The Declaration on Climate Change, Energy Security and Clean Development begins with the assertion that economic growth, energy security and climate change are fundamental and interlinked challenges for the APEC region. It mentions that the economic growth of APEC has reduced poverty and improved living standards; but that success is linked to energy supply that affects air quality and generates GHG emissions. Therefore, the introduction concludes with the commitment to ensure the energy needs and at the same time reduce GHG emissions [3] . The document of the Declaration of Sydney consists of three sections:

1) The section on Future International Action states that, based on the principles of the UNFCCC, an international agreement on climate change after 2012 must be fair and equitable:

a) Agreement that all economies contribute and share the overall goals in an equitable and effective manner, both economically and environmentally. b) Future climate change agreements need to reflect differences in economic and social conditions among economies and to be consistent with the effort of common but differentiated responsibilities. c) To ensure a global effort, flexible agreements that recognize different approaches and practical actions relevant to climate change are supported. d) Fossil fuels will continue to play an important role in the region and in the global energy needs. Cooperation, including collaborative research, development, deployment and transfer of technology of low and zero emissions for clean use, especially carbon, will be essential. e) Sustainable forest management and land use practices play a key role in the carbon cycle and are needed to take measures subsequent to the international climate change agreement in 2012. f) In pursuit of climate change and energy security policies, it must be avoided to introduce barriers to trade and investment. Trade openness, investment and environmental policies are crucial to the spread of low-emitting products, technology and best practices. g) Adaptation to the impacts of climate change is a priority for development strategies, which must be supported by the international community [3] .

2) The support for an international agreement on climate change after 2012, roughly indicates a commitment of APEC with the overall objective of stabilizing GHG concentrations in the atmosphere at levels that will prevent dangers for humanity; noting that “the world needs to reduce, stop and reverse the growth of emissions of greenhouse gases” [3] . In this sense, APEC proposed setting the basis for an agreement subsequent to 2012, with the characteristics mentioned above.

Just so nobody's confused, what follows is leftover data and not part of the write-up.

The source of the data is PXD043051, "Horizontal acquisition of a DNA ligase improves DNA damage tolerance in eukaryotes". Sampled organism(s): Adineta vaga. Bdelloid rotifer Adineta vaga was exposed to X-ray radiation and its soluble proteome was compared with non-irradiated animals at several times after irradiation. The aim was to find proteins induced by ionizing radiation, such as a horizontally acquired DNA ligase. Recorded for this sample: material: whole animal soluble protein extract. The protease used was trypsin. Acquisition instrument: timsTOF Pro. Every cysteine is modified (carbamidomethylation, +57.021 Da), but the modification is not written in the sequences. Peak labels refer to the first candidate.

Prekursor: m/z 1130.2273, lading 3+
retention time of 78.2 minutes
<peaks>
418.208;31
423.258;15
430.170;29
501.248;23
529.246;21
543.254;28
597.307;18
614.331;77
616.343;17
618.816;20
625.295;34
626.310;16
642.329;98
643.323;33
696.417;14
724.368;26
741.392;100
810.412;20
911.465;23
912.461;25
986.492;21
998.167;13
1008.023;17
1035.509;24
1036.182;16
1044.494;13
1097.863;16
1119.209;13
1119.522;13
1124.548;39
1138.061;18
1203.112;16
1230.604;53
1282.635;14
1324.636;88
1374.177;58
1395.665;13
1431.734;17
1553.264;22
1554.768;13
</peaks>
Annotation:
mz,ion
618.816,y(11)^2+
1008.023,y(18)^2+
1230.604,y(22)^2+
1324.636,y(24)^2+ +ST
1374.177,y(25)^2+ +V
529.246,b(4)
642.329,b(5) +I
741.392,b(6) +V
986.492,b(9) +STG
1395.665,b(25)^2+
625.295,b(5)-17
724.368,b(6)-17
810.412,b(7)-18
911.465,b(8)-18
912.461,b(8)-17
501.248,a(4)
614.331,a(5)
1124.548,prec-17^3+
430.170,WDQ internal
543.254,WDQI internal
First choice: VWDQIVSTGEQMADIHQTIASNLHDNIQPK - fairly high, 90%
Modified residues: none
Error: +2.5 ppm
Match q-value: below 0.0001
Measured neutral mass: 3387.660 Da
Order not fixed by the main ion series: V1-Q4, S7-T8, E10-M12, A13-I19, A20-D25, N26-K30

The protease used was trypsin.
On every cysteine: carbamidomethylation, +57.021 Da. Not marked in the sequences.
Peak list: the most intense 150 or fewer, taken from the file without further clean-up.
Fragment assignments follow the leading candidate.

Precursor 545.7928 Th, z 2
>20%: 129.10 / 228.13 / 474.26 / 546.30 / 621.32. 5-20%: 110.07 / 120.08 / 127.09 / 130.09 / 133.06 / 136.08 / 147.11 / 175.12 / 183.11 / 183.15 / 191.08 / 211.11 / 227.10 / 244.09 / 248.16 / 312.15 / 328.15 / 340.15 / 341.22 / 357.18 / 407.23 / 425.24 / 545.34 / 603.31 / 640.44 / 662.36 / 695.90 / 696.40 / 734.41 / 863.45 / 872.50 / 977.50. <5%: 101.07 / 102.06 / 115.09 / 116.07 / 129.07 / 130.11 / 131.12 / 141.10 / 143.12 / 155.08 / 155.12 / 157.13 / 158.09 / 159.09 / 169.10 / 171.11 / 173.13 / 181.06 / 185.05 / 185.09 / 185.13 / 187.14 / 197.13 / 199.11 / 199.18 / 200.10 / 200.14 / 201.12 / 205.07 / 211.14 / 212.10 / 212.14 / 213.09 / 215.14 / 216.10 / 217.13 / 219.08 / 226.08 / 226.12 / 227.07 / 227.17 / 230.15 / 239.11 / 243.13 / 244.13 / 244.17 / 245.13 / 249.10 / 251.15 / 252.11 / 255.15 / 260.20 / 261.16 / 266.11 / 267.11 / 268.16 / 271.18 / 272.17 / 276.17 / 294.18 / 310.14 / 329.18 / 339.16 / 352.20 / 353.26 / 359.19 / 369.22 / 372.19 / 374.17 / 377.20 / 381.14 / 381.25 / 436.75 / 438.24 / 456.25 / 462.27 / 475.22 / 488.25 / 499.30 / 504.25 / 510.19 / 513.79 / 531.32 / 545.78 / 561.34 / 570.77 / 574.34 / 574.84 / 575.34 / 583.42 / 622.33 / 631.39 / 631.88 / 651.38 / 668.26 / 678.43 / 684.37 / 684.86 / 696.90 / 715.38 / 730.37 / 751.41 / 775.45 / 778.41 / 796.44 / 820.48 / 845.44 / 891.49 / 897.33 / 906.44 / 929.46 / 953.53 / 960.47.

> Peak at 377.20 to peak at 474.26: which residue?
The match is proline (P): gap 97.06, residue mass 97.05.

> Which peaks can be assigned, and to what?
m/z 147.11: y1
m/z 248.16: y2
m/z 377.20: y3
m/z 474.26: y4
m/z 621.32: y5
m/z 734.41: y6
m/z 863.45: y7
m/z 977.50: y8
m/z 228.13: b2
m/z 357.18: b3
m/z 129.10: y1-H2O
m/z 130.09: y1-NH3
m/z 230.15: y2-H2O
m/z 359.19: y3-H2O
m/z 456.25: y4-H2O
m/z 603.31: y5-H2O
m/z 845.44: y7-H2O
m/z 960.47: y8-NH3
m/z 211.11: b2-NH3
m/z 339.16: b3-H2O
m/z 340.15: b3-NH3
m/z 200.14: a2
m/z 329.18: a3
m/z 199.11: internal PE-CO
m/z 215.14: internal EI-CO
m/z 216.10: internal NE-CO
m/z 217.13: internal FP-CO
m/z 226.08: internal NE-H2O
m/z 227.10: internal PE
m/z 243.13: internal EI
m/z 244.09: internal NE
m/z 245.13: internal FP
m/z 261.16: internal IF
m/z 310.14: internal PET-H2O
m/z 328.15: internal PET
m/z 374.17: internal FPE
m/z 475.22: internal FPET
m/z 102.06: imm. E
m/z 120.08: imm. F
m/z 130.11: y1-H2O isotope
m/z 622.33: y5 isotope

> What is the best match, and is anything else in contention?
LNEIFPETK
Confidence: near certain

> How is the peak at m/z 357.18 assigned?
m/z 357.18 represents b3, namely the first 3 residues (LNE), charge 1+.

3) Regarding APEC’s action agenda, it assumes reducing energy intensity by at least 25 percent by 2030 (base 2005); advocates increasing forest cover in the region at least 20 million hectares of all types of forests by 2020; establishing a network of energy technology, and other for sustainable forest management within the region [3] .

As shown, APEC is committed to green technology (energy efficiency) and forest management (forests are natural sinks for carbon dioxide); however, without changing the patterns of production and consumption that could threaten economic growth.

To understand better the proposal of APEC one must be familiar with the three approaches generated since the creation of the climate change regime: green governability, ecological modernization and civic environmentalism [10] and [12] . The first refers to the multilateral administration of environmental degradation, such as the UNFCCC and the Kyoto Protocol, in which emissions reduction is monitored from international-national level. The second relates to the proposal that environmental degradation can be disassociated from economic growth, and that capitalism and industrialization can be respectful to the environment based on green investment and trade regulation (AP6, Declaration of Sydney, Bilateral Treaties, Clean Development Mechanisms, etc.). And the third calls for a fundamental transformation of consumption patterns and existing institutions for a more eco-centric and equitable world order [6] . Thus, the issue of climate change entered the international agenda, according to different approaches that considered ecological awareness important, which led to the emergence of the climate regime by United Nation efforts (IPCC, UNFCCC, KP). When APEC joined the climate regime, it adopted the most points, with special emphasis on justice (that all countries must commit themselves to the fight against climate change in a fair and equitable manner, not only industrialized countries), and on continued economic development.